Bookshelf: Whitman TV Tie-Ins

Bookshelf is a monthly column examining printed matter relating to television. While I love watching TV, I also love reading about it, from tie-in novels to TV Guides, from vintage television magazines to old newspaper articles. Bookshelf is published on the second Thursday of each month.

Although I’m a huge fan and collector of TV tie-in novels, I don’t own a lot of Whitman TV tie-ins. Whitman Publishing, a division of Western Publishing Company, Inc., got into the TV tie-in business early. Its hardbacks are distinctive, with colorful illustrations on the front and back covers. Most feature an “Authorized TV Edition” or “Authorized TV Adventure” logo on the front cover or spine.

As I discussed way back in September 2010, Whitman may very well lay claim to having published the very first TV tie-in in 1951: Gene Autry and the Badmen of Broken Bow. However, the company had been publishing Gene Autry and Roy Rogers books since the 1940s, based on radio shows and movies. The 1951 book seems to have simply been a continuation of Whitman’s line of Autry novels rather than a true tie-in to Autry’s CBS television series, which premiered in July 1950.

Later Whitmans were definitely TV tie-ins. Between 1951 and 1975, the company published dozens of books based on Westerns (Gunsmoke, Bonanza, Cheyenne, Circus Boy), sitcoms (The Munsters, The Beverly Hillbillies, Bewitched, Leave It To Beaver, Gilligan’s Island), science fiction/adventure/spy series (The Green Hornet, Land of the Giants, The Man from U.N.C.L.E., Mission: Impossible, Voyage to the Bottom of the Sea) and everything in between (The Lawrence Welk Show, The Mickey Mouse Club, Dr. Kildare).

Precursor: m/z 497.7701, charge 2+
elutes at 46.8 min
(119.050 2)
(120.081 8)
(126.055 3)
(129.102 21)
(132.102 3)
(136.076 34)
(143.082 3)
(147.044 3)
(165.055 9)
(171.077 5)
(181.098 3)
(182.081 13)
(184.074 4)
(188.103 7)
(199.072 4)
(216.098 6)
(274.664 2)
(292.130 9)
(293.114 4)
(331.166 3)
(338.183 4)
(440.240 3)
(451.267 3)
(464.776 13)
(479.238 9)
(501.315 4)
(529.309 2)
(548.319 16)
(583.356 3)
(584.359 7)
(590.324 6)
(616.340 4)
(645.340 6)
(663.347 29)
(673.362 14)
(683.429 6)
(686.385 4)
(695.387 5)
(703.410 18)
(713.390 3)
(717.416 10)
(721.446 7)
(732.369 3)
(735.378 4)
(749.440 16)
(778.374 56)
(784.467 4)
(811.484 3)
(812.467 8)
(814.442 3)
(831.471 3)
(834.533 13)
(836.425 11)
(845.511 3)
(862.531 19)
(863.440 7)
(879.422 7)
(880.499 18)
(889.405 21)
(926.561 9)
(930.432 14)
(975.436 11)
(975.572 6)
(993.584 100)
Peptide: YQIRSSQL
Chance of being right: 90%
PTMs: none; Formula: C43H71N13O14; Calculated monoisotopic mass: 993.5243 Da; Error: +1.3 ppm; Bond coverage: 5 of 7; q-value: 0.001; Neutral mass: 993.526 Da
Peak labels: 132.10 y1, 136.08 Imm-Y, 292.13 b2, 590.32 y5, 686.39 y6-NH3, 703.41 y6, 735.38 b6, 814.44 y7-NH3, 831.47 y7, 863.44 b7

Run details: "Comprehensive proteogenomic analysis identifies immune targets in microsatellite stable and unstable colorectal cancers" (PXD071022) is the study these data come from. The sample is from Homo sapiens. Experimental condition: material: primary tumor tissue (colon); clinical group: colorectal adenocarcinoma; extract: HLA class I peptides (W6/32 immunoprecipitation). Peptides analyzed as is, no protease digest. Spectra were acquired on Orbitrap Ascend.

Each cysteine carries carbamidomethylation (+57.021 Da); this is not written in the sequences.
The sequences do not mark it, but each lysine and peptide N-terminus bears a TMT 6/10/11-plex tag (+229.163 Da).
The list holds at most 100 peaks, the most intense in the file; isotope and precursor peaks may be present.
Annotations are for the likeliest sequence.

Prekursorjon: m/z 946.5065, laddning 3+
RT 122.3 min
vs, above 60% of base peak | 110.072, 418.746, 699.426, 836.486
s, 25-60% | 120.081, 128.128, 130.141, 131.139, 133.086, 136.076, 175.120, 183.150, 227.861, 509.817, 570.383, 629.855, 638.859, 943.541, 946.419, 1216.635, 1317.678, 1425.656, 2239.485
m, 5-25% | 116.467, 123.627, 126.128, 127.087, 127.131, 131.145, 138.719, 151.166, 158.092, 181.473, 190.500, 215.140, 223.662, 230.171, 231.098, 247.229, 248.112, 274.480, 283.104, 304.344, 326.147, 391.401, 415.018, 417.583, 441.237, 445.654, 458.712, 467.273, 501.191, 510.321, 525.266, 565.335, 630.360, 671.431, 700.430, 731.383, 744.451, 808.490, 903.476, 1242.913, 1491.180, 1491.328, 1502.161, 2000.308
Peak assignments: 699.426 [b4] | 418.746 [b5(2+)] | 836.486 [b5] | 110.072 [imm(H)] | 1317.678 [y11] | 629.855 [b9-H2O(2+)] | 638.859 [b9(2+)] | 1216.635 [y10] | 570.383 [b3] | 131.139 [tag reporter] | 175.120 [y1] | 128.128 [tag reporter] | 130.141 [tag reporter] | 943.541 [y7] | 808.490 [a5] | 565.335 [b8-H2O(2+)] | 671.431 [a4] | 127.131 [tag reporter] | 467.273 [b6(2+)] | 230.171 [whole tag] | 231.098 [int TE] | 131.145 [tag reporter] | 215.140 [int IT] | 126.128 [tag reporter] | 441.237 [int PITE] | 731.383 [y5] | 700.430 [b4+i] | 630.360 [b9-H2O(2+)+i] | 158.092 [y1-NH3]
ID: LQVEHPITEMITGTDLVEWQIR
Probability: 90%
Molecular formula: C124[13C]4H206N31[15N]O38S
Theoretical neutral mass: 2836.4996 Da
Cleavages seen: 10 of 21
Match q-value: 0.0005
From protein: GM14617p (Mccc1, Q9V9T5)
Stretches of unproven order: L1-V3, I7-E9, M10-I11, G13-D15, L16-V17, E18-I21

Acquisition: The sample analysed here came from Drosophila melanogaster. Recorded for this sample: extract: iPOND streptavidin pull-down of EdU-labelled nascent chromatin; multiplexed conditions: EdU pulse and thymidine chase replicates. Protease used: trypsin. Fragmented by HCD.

The very first original story based on NBC’s Star Trek was a Whitman. Mission to Horatius by Mack Reynolds was published in 1968. Pocket Books reprinted the book in 1996 to commemorate the 30th anniversary of Star Trek. The last of the Whitman TV tie-ins were a series of six books based on The Waltons, all published in 1975.

Front cover to Whitman's Ripcord TV tie-in
Front cover to Whitman’s Ripcord TV tie-in – Copyright 1962 Ziv-United Artists, Inc.
Back cover to Whitman's Ripcord TV tie-in
Backcover to Whitman’s Ripcord TV tie-in – Copyright 1962 Ziv-United Artists, Inc.

How many Whitman TV tie-ins were published? LibraryThing has a list of 94 titles. Kurt Peer lists 112 in TV Tie-Ins: A Bibliography of American TV Tie-In Paperbacks, plus six Big Little Books published in 1958 and another 10 Big Little Books published between 1967 and 1969. There are 134 listed here, but included are a number of Walt Disney movie tie-ins.

I have three Whitmans in my TV tie-in collection:

  • Ripcord, by D.S. Halacy, Jr. (1962)
  • The High Chaparral: Apache Way, by Steve Frazee (1969)
  • Ironside: The Picture Frame Frame-Up, by William Johnston (1969)

I believe I purchased these individually at used bookstores but can’t quite recall. The Ripcord book, based on the syndicated Ziv series, has a glossy laminated cover and is 5.75 inches wide. The covers on the other two aren’t glossy and they are 5.25 inches wide. All are 7.75 inches tall. Both the Ripcord and Ironside books feature limited interior illustrations. I don’t plan on adding many more Whitman TV tie-ins to my collection. I prefer paperback tie-in novels. I might try to acquire a copy of the book based on The Rebel at some point. And I wouldn’t mind reading the book based on Star Trek.